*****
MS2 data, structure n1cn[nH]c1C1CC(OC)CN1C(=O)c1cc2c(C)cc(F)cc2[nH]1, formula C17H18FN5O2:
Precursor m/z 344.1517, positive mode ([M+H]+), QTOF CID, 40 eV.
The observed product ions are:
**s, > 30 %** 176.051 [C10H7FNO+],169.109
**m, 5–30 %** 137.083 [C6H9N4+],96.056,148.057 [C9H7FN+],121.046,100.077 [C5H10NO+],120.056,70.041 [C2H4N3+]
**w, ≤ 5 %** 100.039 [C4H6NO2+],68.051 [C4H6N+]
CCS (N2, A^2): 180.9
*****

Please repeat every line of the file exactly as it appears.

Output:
MS2 data, structure n1cn[nH]c1C1CC(OC)CN1C(=O)c1cc2c(C)cc(F)cc2[nH]1, formula C17H18FN5O2:
Precursor m/z 344.1517, positive mode ([M+H]+), QTOF CID, 40 eV.
The observed product ions are:
**s, > 30 %** 176.051 [C10H7FNO+],169.109
**m, 5–30 %** 137.083 [C6H9N4+],96.056,148.057 [C9H7FN+],121.046,100.077 [C5H10NO+],120.056,70.041 [C2H4N3+]
**w, ≤ 5 %** 100.039 [C4H6NO2+],68.051 [C4H6N+]
CCS (N2, A^2): 180.9